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Understanding how and why your prospects make a decision can initiate the first purchase. Reinforcing that decision keeps them around. Happier customers stay longer and buy more. The broad term is customer service.

Whether B2B or B2C, investing in customer service yields dividends. Or not. Customer satisfaction is a profit center. Especially if you have a high-consideration product or service.

I took a few minutes and googled “customer service”, and here are some of the definitions I found:

  • Customer service is the process of ensuring customer satisfaction with a product or service. (Investopedia)
  • Getting customer interactions right has never been more important, especially since social media has given unhappy customers a louder voice. (HBR)

Makes sense and I’m going to assume we all agree with the above statements. However, in practice, customer service is an area that can be taken for granted, overlooked, or considered a cost center and treated as such.

Death by a thousand cuts.

Here is a sad story of bizarro customer service actively undermining brand and customer satisfaction while wildly inflating the cost of delivery. I do not believe that lightning struck me, that I am the exception.

I have had a subscription to my hometown newspaper for about 30 years (and my hometown is among the largest on the planet). I decided to become a digital subscriber when the most recent cost of delivery was subtracted from my credit card. I called the same day and was assured that the switch to digital was immediate, that my checking account would be charged for the digital subscription and the home delivery charge would be refunded.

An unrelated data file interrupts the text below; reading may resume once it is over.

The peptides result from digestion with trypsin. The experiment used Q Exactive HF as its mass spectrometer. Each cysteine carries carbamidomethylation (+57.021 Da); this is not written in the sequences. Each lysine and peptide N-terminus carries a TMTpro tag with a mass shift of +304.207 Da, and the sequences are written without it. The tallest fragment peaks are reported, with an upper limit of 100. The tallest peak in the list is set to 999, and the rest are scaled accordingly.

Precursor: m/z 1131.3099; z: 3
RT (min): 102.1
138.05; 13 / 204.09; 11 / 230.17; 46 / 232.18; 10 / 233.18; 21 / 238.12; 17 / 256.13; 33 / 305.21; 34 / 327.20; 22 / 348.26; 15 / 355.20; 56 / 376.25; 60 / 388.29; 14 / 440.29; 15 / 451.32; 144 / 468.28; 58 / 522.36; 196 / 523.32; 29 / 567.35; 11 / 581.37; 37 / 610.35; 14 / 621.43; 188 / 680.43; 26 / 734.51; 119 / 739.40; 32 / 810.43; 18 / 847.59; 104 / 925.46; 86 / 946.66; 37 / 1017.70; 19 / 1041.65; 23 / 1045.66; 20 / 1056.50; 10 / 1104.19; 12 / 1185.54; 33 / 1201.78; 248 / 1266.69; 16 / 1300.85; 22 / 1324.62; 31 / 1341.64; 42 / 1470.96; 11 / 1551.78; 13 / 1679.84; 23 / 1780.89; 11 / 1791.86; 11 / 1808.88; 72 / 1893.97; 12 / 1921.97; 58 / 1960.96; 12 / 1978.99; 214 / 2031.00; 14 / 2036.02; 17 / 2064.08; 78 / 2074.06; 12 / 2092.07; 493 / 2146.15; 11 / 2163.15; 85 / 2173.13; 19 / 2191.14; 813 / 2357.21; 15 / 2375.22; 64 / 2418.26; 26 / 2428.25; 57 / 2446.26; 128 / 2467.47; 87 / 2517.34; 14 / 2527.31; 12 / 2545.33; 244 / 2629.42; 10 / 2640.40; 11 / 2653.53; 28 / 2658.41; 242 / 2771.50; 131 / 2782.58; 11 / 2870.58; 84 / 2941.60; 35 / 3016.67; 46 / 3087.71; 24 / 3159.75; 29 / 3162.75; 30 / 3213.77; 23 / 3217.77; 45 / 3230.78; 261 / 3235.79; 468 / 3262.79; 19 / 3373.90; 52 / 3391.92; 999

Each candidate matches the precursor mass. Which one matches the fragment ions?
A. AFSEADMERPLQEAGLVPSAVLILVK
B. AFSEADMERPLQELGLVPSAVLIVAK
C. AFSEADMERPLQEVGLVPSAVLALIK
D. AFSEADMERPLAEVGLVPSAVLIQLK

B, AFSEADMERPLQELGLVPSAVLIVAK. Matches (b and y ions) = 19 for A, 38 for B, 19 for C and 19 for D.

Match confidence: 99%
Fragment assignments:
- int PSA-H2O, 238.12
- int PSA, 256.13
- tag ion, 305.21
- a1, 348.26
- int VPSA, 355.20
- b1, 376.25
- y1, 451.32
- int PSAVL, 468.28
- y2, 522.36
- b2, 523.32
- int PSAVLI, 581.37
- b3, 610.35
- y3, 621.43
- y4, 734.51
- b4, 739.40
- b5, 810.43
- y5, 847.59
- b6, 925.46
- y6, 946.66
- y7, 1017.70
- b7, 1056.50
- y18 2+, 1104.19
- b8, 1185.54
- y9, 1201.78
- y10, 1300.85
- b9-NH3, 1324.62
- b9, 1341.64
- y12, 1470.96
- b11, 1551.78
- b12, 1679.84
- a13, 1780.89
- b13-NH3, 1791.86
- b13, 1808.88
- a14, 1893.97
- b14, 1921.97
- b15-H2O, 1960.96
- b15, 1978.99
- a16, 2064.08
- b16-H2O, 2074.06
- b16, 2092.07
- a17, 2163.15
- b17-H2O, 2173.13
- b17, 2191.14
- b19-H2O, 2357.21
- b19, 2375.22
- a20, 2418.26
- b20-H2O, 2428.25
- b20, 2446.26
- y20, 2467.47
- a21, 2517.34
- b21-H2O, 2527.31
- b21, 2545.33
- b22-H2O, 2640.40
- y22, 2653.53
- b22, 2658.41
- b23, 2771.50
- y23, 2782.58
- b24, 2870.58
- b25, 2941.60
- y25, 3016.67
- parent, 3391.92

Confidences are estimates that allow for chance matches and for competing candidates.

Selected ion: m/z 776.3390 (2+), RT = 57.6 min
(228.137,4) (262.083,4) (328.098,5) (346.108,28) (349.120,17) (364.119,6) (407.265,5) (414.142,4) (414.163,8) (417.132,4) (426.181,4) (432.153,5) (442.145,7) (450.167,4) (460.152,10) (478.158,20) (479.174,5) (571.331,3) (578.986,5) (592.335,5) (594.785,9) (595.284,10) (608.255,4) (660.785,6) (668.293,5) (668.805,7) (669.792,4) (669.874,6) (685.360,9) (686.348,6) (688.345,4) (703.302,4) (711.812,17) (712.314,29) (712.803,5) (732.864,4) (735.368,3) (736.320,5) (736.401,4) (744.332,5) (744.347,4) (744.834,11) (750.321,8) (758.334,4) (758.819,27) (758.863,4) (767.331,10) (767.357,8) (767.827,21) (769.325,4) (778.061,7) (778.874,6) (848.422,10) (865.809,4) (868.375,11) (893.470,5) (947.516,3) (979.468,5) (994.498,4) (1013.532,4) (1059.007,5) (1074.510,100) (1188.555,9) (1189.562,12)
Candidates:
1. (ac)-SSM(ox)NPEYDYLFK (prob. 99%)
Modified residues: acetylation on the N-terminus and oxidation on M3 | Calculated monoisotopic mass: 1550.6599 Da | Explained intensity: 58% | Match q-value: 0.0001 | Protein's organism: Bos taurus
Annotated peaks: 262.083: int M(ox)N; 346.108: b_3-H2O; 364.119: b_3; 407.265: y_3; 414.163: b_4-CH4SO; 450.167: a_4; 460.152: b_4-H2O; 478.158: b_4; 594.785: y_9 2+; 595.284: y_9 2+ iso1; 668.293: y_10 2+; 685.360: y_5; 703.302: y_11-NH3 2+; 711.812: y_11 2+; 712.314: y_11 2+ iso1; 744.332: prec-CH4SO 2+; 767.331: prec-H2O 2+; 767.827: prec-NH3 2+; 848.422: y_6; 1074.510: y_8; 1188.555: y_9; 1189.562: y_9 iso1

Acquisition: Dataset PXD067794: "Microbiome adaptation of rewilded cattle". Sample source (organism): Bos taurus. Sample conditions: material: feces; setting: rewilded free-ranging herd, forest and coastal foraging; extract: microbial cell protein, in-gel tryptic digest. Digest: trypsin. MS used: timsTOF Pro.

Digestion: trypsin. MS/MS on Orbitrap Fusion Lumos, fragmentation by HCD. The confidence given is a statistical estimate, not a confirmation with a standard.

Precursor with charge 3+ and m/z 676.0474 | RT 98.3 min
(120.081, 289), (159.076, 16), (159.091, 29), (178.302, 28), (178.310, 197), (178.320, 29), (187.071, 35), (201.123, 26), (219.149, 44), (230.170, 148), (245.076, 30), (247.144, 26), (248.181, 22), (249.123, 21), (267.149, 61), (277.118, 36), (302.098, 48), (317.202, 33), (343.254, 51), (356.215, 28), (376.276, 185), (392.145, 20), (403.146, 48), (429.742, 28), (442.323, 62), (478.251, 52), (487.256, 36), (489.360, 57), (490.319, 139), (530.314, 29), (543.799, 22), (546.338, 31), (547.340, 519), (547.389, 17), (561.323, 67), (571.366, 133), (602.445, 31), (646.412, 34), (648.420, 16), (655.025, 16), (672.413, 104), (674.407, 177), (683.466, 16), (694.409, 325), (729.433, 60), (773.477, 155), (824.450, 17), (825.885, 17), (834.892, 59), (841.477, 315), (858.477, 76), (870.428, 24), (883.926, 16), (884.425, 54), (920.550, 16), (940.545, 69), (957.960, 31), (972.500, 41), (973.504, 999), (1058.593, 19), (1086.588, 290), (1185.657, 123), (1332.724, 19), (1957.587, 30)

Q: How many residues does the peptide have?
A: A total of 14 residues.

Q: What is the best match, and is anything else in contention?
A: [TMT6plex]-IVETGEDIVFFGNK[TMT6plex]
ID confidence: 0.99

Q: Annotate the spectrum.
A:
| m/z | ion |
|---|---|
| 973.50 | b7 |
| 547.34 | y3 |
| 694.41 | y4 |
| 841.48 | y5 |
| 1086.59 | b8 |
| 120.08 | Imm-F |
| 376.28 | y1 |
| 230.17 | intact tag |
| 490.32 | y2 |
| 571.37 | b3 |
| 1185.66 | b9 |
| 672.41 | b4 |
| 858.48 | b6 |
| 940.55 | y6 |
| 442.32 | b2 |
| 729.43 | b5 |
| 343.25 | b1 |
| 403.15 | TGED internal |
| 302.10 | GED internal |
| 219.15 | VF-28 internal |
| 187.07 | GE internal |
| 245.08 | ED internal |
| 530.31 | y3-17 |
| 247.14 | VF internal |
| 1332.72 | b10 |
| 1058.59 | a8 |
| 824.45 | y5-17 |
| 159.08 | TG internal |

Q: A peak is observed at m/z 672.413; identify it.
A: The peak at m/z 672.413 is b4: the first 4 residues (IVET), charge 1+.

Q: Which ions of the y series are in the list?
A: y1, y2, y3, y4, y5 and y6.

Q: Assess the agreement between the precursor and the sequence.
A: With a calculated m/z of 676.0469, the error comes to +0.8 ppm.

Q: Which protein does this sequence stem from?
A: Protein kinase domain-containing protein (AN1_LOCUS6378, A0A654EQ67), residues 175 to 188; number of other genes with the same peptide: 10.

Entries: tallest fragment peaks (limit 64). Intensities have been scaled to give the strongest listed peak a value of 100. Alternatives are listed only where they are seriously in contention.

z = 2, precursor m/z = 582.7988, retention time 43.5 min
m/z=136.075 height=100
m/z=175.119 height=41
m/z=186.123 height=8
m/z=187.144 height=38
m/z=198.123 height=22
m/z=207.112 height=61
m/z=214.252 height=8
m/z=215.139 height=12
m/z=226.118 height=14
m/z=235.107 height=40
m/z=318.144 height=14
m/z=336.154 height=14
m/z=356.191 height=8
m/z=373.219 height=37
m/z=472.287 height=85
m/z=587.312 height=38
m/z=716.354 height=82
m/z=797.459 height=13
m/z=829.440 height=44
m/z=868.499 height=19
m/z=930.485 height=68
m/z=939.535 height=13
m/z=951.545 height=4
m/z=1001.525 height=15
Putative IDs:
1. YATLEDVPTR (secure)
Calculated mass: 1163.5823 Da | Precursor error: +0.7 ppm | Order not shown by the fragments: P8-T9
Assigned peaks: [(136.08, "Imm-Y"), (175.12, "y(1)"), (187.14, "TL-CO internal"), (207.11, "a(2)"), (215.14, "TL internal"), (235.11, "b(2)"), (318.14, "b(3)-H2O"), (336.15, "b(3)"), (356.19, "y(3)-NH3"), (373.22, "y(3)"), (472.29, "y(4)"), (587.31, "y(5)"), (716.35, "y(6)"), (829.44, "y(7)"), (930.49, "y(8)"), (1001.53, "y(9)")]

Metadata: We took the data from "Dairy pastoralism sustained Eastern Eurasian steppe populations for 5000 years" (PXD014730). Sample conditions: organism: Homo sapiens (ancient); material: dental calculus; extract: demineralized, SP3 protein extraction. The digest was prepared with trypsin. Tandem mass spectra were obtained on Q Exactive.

The next day I looked at my online statement and the new charge was there, but not the refund.

  • I went to chat under Contact Us and was assured that everything was fine and that someone from billing would call me that afternoon or the next day to straighten everything out.
  • No one called, so I did. I was told it takes 90 days to get a refund. I asked for a supervisor and was transferred to someone who identified as “an advocate”. They started to argue with me.
  • Next, I got a gentleman who apologized for the runaround and, since this was late on a Friday and the billing department was closed, he would call me back at 10 am Monday morning and we would both speak to billing “and find out what it will take to get your money back right now.”